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What Can the World Do? Uniting for Peace

What Can the World Do?

by JEREMY BRECHER

Despite the presence of U.S. troops in the center of Baghdad, does the world remain powerless to stop the ongoing invasion? The answer is no. Under a procedure called "Uniting for Peace," the UN General Assembly can demand an immediate ceasefire and withdrawal. The global peace movement should consider demanding such an action, and support efforts already underway in the UN to enact such a resolution.

When Egypt nationalized the Suez Canal in 1956, Britain, France, and Israel invaded Egypt and began advancing on the Suez Canal. President Dwight D. Eisenhower demanded that the invasion stop. Resolutions in the UN Security Council called for a ceasefire–but Britain and France vetoed them. Then the United States appealed to the General Assembly and proposed a resolution calling for a ceasefire and a withdrawal of forces. The General Assembly held an emergency session and passed the resolution. Britain and France withdrew from Egypt within a week.

The appeal to the General Assembly was made under a procedure called "Uniting for Peace" (UfP). This procedure was adopted by the Security Council so that the UN can act even if the Security Council is stalemated by vetoes. Resolution 377 provides that, if there is a "threat to peace, breach of the peace, or act of aggression" and the permanent members of the Security Council do not agree on action, the General Assembly can meet immediately and recommend collective measures to UN members to "maintain or restore international peace and security." The "Uniting for Peace" mechanism has been used ten times, most frequently on the initiative of the United States to overcome vetoes or the threat of a veto by the Soviet Union during the cold war.

The Security Council is effectively stalemated between the U.S. and the UK on one side and global public opinion and most governments in the world, including France and Russia, on the other. The U.S. would undoubtedly use its veto should the Security Council attempt to condemn and halt its aggression. But the U.S. has no veto in the General Assembly.

Lawyers at the Center for Constitutional Rights drafted a proposed UfP resolution that governments can submit to the General Assembly. Such a resolution would declare that military action without a Security Council resolution authorizing such action and in the absence of an act or threat of aggression is contrary to the UN Charter and international law.

A General Assembly resolution will not in itself stop the war. General Assembly actions may not be legally binding. Besides, the Bush administration has already shown it is willing to defy the UN and international law. Nonetheless, such a resolution would be a major blow to the Bush administration–as its campaign to prevent a General Assembly session indicates. What, then, is the purpose of such a resolution?

First, a UfP resolution will intensify the fear of global isolation among the U.S. public and elite. Such fears will play a significant role in turning them not only against the Iraq war but more generally against the Bush administration policy of pre-emptive war and global domination.

Second, a UfP resolution will provide a heightened legitimacy to all the actions of the global peace movement. All its actions in every country will become not merely the expression of an opinion but efforts to implement the decision of the world’s highest authority.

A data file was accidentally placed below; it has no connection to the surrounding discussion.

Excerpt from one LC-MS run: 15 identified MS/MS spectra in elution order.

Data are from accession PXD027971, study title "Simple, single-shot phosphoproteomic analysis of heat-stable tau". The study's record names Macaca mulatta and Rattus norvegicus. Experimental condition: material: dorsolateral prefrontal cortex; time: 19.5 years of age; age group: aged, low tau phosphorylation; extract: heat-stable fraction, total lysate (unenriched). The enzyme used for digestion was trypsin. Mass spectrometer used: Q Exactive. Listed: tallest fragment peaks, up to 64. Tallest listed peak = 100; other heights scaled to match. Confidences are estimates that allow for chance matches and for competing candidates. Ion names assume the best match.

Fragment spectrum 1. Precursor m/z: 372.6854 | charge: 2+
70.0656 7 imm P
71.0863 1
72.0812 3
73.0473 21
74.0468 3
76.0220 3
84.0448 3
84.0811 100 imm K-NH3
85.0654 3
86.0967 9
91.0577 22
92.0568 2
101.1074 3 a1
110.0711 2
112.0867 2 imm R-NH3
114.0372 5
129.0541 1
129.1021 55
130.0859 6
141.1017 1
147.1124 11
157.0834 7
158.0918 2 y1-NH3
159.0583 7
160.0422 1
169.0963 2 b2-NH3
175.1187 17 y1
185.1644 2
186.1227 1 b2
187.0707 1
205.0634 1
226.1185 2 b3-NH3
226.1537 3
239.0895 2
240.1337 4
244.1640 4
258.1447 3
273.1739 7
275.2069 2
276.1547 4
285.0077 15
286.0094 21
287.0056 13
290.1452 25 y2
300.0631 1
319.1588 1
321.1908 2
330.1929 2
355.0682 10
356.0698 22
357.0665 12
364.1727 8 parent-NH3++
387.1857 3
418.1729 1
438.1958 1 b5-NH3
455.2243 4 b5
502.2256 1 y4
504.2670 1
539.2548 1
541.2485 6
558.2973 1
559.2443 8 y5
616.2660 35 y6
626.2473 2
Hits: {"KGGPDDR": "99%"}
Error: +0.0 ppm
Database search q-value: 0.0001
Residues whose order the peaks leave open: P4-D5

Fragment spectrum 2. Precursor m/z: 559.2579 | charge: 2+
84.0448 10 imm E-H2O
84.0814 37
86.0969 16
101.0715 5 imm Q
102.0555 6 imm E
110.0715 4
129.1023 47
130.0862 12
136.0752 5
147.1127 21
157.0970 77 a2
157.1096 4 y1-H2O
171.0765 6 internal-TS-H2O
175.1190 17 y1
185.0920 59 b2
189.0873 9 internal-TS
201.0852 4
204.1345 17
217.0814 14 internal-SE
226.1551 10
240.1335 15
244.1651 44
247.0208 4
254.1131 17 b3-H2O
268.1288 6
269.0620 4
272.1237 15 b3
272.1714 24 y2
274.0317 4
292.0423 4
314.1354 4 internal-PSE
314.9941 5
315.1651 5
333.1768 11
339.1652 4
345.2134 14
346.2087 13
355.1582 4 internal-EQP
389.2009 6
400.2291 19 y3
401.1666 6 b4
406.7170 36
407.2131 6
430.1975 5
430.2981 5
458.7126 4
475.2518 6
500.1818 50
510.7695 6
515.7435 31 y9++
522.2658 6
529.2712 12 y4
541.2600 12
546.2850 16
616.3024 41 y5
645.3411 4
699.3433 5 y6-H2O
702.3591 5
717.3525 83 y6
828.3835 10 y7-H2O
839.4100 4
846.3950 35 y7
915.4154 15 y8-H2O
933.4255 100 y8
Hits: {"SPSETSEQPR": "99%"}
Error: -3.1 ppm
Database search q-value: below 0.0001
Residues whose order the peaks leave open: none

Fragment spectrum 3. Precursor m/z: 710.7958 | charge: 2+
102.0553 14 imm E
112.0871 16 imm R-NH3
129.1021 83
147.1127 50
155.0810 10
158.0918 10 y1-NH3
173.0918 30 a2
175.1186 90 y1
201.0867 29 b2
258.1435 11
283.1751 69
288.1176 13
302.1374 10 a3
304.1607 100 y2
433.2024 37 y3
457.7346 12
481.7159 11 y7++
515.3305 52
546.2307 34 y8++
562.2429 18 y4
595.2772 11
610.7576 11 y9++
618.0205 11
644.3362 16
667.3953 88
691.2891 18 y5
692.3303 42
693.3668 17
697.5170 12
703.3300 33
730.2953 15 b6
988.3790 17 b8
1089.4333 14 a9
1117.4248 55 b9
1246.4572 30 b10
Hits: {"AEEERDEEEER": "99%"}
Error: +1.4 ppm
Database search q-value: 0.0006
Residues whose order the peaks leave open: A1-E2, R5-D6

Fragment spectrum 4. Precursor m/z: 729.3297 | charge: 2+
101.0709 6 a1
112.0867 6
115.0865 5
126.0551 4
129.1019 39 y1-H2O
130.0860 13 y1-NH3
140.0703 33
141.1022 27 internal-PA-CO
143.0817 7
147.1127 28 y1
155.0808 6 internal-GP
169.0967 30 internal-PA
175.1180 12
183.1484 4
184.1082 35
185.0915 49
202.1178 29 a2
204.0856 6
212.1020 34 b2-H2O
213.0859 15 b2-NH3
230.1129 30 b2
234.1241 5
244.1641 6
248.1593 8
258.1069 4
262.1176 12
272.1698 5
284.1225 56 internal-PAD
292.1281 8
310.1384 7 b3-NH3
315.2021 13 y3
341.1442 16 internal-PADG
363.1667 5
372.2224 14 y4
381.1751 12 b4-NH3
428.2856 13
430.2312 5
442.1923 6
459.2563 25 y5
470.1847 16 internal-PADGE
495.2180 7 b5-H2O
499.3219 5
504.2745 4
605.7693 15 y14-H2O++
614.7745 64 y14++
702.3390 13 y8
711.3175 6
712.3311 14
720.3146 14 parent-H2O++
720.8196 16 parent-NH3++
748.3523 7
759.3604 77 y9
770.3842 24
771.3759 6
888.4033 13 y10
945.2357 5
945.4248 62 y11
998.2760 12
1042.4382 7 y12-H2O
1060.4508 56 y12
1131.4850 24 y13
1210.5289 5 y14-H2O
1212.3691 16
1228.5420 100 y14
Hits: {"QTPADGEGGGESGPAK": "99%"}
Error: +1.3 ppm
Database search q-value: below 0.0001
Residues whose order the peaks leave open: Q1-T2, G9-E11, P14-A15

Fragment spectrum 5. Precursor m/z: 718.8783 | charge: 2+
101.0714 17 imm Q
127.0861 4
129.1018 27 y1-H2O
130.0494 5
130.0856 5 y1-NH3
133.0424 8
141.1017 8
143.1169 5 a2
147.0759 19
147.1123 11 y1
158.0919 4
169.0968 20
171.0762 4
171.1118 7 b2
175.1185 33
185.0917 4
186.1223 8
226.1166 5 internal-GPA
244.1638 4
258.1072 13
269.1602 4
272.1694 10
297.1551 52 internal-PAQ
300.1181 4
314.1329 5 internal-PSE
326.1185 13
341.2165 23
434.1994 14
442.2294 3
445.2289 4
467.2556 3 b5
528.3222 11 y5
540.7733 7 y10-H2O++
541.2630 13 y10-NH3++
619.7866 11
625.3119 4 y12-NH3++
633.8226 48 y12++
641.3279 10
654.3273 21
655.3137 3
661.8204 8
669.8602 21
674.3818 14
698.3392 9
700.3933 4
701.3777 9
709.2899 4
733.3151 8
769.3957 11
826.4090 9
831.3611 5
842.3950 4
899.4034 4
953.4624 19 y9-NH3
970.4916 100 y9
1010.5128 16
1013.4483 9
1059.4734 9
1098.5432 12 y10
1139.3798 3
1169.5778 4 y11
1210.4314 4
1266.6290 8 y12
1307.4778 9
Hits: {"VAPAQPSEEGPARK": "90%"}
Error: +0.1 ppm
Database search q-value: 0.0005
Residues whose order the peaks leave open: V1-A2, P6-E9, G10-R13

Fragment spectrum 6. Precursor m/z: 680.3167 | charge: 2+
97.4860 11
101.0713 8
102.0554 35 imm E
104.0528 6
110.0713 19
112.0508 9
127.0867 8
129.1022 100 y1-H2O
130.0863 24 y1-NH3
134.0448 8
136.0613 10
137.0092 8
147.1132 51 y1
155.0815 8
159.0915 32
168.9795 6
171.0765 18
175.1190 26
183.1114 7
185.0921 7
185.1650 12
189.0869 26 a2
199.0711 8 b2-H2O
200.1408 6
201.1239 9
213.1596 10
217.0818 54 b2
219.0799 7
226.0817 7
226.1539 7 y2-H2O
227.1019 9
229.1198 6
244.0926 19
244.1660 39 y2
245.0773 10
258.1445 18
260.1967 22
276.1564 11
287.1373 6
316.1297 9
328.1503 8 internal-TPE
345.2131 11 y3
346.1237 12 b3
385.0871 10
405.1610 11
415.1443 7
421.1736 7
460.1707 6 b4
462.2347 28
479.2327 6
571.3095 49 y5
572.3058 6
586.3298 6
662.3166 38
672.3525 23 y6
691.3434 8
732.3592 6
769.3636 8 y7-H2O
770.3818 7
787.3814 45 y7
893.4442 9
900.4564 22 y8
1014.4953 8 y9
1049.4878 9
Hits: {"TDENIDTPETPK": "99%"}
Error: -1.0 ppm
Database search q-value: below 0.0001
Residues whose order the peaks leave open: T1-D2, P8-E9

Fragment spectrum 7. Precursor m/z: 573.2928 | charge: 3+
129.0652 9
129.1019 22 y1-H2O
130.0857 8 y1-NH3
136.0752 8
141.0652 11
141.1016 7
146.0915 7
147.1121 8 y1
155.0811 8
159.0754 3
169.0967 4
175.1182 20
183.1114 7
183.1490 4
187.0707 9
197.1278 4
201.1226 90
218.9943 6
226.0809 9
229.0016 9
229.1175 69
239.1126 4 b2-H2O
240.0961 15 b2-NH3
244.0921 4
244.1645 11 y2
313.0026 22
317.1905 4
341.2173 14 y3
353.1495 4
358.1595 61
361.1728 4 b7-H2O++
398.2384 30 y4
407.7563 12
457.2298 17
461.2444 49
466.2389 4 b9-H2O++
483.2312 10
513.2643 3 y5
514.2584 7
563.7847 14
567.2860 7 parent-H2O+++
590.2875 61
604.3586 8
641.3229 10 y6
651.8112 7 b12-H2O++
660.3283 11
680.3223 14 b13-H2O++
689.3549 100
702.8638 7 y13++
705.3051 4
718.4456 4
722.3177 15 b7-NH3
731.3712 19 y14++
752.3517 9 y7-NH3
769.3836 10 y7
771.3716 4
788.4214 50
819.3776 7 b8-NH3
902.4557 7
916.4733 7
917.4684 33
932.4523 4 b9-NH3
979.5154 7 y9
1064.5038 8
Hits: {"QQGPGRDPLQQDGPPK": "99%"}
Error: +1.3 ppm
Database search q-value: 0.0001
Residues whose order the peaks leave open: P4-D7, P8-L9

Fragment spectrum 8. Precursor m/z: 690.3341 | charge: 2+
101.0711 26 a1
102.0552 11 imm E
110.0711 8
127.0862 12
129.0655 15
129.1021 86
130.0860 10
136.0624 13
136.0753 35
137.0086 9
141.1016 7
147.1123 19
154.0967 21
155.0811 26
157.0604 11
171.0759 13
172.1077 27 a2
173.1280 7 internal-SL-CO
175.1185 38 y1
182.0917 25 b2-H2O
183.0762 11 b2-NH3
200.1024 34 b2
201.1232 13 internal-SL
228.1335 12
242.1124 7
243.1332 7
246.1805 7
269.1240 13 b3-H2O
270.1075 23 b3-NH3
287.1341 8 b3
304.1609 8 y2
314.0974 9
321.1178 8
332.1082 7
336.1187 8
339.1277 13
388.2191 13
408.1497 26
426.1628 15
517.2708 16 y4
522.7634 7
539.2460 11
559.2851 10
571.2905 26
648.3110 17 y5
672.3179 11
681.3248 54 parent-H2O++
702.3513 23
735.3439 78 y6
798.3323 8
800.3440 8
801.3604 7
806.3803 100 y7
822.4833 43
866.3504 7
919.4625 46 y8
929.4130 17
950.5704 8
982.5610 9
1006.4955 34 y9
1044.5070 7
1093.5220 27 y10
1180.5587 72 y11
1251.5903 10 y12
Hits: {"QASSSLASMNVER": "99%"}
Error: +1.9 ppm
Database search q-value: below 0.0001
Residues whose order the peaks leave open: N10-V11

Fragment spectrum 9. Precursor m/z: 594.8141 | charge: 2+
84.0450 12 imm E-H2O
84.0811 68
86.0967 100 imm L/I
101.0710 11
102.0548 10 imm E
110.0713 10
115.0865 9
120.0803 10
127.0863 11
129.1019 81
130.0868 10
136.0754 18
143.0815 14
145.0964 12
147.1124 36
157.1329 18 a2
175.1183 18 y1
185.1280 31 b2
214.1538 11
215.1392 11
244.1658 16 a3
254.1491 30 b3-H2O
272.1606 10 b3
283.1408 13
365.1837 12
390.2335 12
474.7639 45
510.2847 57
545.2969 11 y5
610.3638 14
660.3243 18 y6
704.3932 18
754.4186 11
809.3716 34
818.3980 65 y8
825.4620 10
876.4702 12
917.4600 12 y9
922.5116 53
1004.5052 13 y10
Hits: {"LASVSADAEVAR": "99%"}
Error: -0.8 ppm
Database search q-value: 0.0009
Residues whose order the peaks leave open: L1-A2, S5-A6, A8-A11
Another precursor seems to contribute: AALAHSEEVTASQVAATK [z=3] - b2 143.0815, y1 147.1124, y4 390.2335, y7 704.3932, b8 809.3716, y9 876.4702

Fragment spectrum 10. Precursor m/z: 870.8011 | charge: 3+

Third, a UfP resolution will lay the basis for future UN action; both regarding Iraq and more broadly, that can circumvent the U.S. veto. It can thus provide the starting point for reconstituting the UN as the voice of the world.

Finally, a worldwide campaign for UfP provides the global peace movement–the world’s "other superpower"–two valuable opportunities:

* It provides a great focus for struggle in the streets and in the political arena.

* It will allow the movement to show its global clout.

Supporters of the UfP resolution include a range of civil society organizations in addition to the Center for Constitutional Rights and Greenpeace such as Britain’s Campaign for Nuclear Disarmament, religious groups, and international women’s organizations, including MADRE, Women of Color Resource Center, Center for Women’s Global Leadership, and the International Women’s Human Rights Law Clinic.

The UfP also offers a vehicle into the formal political process, where parliaments can demand that their governments support UfP. The Russian Duma, for example, recently passed a resolution calling for General Assembly intervention in Iraq; so did the Senate Standing Committee on Foreign Affairs of Thailand. Political parties provide another arena: the Czech Republic’s governing Social Democratic party, whose government has waffled on the war, just voted nearly unanimously to condemn it. (The motion was sponsored by Czech UN Ambassador Jan Kavan, who happens also to be current President of the UN General Assembly.)

The peace movement should take the UfP resolution at least as seriously as the Bush administration does. Wide public advocacy will help governments overcome their probable reluctance to take such a step. While the fate of a resolution is uncertain, even the threat of such global condemnation may help push the Bush administration to pay greater attention to civilian casualties, accelerate the delivery of humanitarian relief, or respond more favorably to calls for a more central role for the UN in post-war Iraq.

JEREMY BRECHER is a historian and the author of twelve books including STRIKE! and GLOBALIZATION FROM BELOW. He can be reached at: jbrecher@igc.org.

Information on Uniting for Peace based on "A U.N. Alternative to War: ‘Uniting for Peace" by Michael Ratner, Center for Constitutional Rights and Jules Lobel, University of Pittsburgh Law School.